But, of that group, only Williams was counted upon to consistently provide offense while playing with James. He placed second on the Cavaliers in scoring average in 2008-09 and ’09-10. McInnis was fourth on the Cavaliers in ’04-05 after missing much of the ’03-04 season, and Chalmers was fourth on the Heat in ’11-12 and ’13-14. Others were much further down the team chart.

Typically, James has played with point guards who primarily served as spot-up shooters and secondary ballhandlers, leaving him largely responsible for initiating and finishing possessions. That renders his alignment with Irving among the Cavaliers’ most compelling storylines. Their collaboration could be cataclysmic for the NBA, if they get it right. Otherwise it could serve to suggest that another, more common model, is preferable: one in which there’s a clearer offensive pecking order between transcendent superstar and point guard.

There haven’t been many wing players anywhere near James’ stratosphere in the past quarter-century. And, whether by roster deficiency or offensive design, few from that esteemed group have played even a single season with a point guard trusted to carry a major percentage of the playmaking and scoring burden. 

One advanced statistic, usage rate, is useful—if not definitivein illustrating this trend. As defined by Basketball-Reference.com, usage rate attempts to quantify the percentage of offensive possessions that a player impacts, or “uses.” Its formula includes three standard measures: field goal attempts, free throw attempts and turnovers. While it is imperfect in assessing playmaking responsibilities, because it does not include touches, passes or assists in its tabulation, it does give a snapshot of a player’s overall offensive involvement.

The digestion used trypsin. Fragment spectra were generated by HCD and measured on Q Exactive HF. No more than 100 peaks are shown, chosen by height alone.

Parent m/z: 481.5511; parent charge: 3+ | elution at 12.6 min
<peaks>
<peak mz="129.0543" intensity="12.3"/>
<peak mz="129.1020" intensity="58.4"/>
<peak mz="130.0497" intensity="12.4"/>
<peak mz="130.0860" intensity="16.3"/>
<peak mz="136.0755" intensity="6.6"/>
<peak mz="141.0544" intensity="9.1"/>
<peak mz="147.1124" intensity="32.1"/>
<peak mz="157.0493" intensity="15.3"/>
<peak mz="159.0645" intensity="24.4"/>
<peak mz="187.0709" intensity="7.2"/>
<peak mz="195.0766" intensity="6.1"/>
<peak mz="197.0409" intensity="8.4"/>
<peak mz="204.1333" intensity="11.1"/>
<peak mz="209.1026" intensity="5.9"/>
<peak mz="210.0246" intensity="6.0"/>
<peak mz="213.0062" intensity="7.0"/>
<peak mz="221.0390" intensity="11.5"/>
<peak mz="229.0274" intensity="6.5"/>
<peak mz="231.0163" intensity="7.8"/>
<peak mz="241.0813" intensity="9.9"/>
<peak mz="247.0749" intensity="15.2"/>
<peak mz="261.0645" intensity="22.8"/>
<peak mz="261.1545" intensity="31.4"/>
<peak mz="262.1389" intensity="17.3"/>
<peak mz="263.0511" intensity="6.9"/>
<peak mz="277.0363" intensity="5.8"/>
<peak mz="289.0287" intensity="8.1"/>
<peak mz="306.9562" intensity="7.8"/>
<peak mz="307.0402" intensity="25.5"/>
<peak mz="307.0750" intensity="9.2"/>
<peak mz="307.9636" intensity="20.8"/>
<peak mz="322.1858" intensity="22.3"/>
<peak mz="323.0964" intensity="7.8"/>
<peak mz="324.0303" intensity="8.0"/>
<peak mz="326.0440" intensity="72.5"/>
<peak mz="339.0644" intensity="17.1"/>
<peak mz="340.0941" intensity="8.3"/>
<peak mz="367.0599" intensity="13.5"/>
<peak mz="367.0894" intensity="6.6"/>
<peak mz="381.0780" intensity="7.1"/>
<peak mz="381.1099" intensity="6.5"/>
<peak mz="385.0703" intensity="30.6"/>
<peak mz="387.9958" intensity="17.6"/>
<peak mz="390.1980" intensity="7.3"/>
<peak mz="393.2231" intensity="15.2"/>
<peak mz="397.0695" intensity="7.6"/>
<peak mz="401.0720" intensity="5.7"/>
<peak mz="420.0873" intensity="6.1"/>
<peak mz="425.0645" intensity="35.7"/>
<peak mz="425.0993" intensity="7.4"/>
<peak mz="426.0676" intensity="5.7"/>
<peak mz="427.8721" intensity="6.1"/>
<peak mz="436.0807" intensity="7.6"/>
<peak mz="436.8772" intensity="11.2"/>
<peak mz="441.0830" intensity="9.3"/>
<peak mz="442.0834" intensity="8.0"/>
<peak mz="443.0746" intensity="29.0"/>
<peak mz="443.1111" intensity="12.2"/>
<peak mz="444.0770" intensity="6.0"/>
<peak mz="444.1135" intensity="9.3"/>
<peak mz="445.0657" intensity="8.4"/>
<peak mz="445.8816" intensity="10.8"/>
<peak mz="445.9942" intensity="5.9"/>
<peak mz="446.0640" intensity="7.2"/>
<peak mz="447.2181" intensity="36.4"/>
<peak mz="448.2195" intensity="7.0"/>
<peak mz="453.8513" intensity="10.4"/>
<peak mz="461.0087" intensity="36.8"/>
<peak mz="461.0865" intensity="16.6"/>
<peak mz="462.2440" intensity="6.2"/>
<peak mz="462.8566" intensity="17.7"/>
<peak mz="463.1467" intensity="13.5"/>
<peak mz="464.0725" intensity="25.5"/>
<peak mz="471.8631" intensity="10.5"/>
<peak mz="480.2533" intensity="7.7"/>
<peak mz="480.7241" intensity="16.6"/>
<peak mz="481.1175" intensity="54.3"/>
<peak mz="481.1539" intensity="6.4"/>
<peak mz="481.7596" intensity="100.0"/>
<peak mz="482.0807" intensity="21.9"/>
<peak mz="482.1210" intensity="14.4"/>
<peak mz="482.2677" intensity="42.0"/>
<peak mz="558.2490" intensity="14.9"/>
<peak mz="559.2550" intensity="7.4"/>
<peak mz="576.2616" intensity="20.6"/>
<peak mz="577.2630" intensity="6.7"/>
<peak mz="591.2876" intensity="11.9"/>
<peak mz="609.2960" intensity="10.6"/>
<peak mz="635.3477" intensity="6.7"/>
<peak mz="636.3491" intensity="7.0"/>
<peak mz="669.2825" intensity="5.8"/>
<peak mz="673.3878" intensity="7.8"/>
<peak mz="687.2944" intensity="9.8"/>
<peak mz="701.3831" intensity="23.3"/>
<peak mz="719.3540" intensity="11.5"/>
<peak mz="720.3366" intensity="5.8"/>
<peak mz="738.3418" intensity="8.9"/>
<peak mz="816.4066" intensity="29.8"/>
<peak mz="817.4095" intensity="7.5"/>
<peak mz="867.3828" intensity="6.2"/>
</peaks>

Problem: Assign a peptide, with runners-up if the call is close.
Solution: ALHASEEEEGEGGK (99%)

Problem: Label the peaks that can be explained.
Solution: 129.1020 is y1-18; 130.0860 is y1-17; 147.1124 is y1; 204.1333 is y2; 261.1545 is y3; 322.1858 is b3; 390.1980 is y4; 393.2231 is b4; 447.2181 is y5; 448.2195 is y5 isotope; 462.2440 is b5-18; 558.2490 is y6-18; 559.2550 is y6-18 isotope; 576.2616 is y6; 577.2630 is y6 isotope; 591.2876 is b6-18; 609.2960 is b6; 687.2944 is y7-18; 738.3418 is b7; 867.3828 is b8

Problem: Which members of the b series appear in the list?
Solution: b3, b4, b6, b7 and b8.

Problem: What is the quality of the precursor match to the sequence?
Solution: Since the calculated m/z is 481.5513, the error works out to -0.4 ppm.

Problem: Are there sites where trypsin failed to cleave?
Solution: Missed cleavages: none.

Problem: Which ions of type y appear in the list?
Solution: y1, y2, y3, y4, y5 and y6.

It also shows that James, Michael Jordan, Kobe Bryant and Dwyane Wade have not played with especially involved point guards. (Neither, for that matter, did Allen Iverson, unless you classified him as the point guard.)

Start with Jordan, whose primary point guards in Chicago included Ennis Whatley, Wes Matthews Sr., Kyle Macy, John Paxson, Sam Vincent, B.J. Armstrong, Steve Kerr and former two-guard Ron Harper, who, at that state of his career, concentrated mostly on defense. Jordan’s usage rate ranged from 29.8 percent to 38.6 percent, while the primary point guard on his team ranged from 12.1 percent to 19.3 percent, with Vincent hitting that mark in 1988-89 (Armstrong got up to 19.0 percent in ’94-95). Paxson started all but three of 243 games between ’89 and ’92, and recorded the lowest usage rate among regulars in each of those three seasons. 

Bryant’s point guard partner history, like his speech pattern and baseline fadeaway, resembles Jordan’s.

The Lakers great became a starter in his third season, ’98-99, recording a usage rate of 25.3 percent. He has not been under 29.1 percent since, rising to as high as 38.7 percent in ’05-06, a season he largely spent scowling at Smush Parker. Since Phil Jackson shaped many of Bryant’s teams, it shouldn’t surprise that many of Bryant’s point guards fit the Paxson/Kerr profile. The closest replica was Derek Fisher, whose usage rate was less than half of Bryant’s in five of the six seasons they started together, and always near the bottom of Lakers rotation players. Only twice has a Lakers point guard topped 20 percent in usage rate during the 13 seasons Bryant has regularly started; one was a Hall of Famer (Gary Payton’s rate was 20.4 percent in his one season as a Laker), and the other (Ramon Sessions, 20.5 percent) was a late-season addition. Everyone else, from Derek Harper to Ron Harper to Lindsey Hunter to Chucky Atkins to Jordan Farmar to Fisher to Parker) topped out in the teens.